The same goes for individuals and companies that have annual revenue of over US$430,000 (VND 10 billion) in the trade and services sector.
Companies need to register before they use e-invoices (with or without tax codes) to get approval from the tax authorities through the General Department of Taxation’s website.
In case a point-of-sale (POS) system is used, the seller needs to register for the use of e-invoices sent by the POS system for online transfer of data with the tax department.
E-invoices must also be written in Vietnamese. While other languages can be included, it cannot replace Vietnamese.
How to rectify errors in e-invoices
For e-invoices that contain errors, there are three conditions for correction:
- If a mistake is made in the buyer’s name and address, but other information is correct, the seller should inform the buy and send a notice to the tax authorities (the e-invoice will not be required to be re-issued);
- If the tax code, invoice amount, tax rate, tax amount or description of goods is incorrect, a new e-invoice will need to be issued (the seller and buyers will need to prepare a document specifying the errors and send a notice to the tax authority); and
- If the tax department finds an error in the e-invoice, it will send a notice to the seller and the seller will need to re-issue the e-invoice in the designated time frame.
Businesses that have already self-printed their invoices or have received invoices issued by the tax authorities before October 19, 2020 can use them till the end of June 30, 2022, in accordance with Decree 123.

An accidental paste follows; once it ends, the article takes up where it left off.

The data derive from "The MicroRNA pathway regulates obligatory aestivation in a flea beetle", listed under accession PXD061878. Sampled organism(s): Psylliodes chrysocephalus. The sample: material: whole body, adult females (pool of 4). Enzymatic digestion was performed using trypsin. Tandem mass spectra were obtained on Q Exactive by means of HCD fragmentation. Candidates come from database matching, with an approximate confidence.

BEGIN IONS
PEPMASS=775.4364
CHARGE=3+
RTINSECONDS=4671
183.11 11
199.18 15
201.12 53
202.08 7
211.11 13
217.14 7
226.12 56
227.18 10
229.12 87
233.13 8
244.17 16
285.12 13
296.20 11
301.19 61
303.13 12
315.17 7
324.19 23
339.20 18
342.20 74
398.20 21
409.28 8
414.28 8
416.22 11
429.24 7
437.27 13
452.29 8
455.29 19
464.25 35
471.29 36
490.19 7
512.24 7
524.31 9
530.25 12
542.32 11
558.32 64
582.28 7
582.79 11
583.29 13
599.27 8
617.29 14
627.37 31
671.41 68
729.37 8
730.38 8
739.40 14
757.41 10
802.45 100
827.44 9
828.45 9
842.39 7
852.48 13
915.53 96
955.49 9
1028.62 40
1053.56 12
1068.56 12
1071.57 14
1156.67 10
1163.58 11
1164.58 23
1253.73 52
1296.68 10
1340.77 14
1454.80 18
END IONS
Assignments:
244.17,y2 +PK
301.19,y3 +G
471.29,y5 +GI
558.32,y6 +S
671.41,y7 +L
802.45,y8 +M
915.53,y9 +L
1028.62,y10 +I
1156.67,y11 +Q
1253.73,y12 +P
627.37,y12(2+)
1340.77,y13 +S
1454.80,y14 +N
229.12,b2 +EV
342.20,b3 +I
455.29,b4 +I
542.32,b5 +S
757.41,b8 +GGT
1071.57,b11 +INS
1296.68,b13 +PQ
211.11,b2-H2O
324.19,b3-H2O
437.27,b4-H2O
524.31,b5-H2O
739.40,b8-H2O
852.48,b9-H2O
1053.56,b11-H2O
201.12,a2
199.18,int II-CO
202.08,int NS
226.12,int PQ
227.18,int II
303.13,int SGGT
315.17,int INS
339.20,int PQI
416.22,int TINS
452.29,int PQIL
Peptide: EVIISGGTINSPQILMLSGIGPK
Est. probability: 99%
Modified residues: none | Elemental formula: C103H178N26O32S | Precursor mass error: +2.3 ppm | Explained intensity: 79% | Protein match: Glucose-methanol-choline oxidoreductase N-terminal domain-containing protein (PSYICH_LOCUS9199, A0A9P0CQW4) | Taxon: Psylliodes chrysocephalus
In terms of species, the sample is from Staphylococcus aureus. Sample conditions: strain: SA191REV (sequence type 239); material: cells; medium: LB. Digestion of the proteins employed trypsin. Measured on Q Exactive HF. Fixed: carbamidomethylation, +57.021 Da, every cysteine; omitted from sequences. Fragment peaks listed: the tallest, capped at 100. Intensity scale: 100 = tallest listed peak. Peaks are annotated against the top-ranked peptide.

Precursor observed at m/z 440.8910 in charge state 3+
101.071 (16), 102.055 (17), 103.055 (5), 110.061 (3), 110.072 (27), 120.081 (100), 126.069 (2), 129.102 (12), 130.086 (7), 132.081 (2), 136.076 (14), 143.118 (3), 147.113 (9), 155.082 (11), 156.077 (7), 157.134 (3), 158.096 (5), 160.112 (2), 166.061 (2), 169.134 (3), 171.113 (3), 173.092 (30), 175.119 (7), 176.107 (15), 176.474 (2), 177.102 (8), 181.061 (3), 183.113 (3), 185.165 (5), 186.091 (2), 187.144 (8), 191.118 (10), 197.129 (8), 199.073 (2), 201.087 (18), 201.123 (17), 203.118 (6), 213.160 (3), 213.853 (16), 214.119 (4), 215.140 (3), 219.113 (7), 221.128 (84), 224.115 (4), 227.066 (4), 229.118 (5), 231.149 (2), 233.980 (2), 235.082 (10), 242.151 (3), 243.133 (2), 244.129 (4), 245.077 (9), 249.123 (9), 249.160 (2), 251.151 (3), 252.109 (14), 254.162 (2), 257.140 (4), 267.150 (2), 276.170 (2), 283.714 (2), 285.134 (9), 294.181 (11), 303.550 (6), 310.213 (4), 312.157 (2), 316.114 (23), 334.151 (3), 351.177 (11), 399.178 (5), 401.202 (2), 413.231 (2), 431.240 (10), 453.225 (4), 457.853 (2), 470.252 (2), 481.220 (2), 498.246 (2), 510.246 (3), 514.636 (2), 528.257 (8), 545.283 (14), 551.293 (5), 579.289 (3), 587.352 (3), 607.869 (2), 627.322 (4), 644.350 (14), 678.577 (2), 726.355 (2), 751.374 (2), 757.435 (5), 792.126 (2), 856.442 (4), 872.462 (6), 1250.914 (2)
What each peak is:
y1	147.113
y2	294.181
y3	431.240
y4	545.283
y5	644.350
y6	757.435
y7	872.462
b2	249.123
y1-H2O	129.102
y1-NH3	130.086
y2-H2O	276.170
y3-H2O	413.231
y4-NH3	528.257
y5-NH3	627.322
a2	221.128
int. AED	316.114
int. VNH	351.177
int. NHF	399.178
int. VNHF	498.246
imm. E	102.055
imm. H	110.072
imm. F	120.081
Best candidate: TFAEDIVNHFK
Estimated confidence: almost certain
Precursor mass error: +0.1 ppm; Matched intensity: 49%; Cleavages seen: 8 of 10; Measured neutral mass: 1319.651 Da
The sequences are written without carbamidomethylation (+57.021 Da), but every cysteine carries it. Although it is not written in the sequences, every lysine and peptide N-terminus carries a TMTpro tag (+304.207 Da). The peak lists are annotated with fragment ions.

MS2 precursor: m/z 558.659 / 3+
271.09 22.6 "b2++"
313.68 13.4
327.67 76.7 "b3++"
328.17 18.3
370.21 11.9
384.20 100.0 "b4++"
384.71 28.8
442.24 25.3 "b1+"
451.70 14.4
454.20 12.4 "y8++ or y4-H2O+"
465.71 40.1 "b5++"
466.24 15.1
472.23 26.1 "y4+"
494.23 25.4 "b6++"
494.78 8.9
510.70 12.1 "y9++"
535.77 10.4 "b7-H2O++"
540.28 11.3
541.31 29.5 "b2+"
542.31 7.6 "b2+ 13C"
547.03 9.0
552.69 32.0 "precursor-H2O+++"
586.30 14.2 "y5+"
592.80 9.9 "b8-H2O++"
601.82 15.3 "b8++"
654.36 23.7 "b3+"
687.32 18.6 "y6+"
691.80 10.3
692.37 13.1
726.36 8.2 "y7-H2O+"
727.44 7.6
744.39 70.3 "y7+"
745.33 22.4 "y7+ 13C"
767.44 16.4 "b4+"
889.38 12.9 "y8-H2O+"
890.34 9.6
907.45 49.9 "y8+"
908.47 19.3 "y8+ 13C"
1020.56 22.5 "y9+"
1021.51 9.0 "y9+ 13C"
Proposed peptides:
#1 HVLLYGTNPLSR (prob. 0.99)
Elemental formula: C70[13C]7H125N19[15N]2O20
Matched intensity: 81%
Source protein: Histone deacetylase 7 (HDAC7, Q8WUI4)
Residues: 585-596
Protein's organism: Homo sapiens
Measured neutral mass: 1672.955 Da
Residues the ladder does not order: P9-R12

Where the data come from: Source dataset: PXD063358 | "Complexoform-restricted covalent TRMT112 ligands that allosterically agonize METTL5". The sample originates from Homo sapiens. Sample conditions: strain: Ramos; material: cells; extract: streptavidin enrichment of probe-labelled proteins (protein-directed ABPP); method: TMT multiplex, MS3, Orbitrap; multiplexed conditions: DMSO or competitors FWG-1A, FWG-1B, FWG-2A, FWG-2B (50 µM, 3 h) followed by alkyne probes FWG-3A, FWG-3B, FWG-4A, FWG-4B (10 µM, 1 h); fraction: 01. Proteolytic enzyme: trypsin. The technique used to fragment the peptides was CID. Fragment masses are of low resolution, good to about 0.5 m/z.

If a firm’s IT infrastructure is not ready by the deadline, they can apply for an extension and send invoices using a ‘Form 3’ as an attachment as mentioned earlier.
Public organizations, such as medical establishments and schools, that use fee receipts are allowed to continue using the receipts but need to move to electronic receipts or e-invoices according to the roadmap of the Ministry of Finance.
Firms exporting goods are also required to issue e-VAT invoices or e-sales invoices once export procedures are completed.
The e-signature of the buyer is not mandatory on e-invoices. As long as the buyer meets technical conditions for digital signing, the buyer can electronically sign e-invoices if this is agreed between the seller and buyer.
Vietnam continues to go the digital way
The latest development reflects the government’s move to reform tax administration and overhaul the informal economy. E-invoices will not only save time and costs, but will also reduce the administrative burden and help in account reconciliation, minimizing billing frauds, and maintaining transparency.
Altogether the government expects the initiative to save around US$43.9 million (VND 1 trillion) if the projected 2.5 billion invoices are used in a year.
The new regulations ensure that the government’s focus remains on reducing administrative costs and reform tax issues. However, businesses are likely to face some challenges during the transition period and should carefully study the new changes to make appropriate adjustments. Decree 123’s extension can thus be used, allowing for additional time to make the required changes for application.
Note: This article was first published in September 2018 and has been updated to include the latest developments.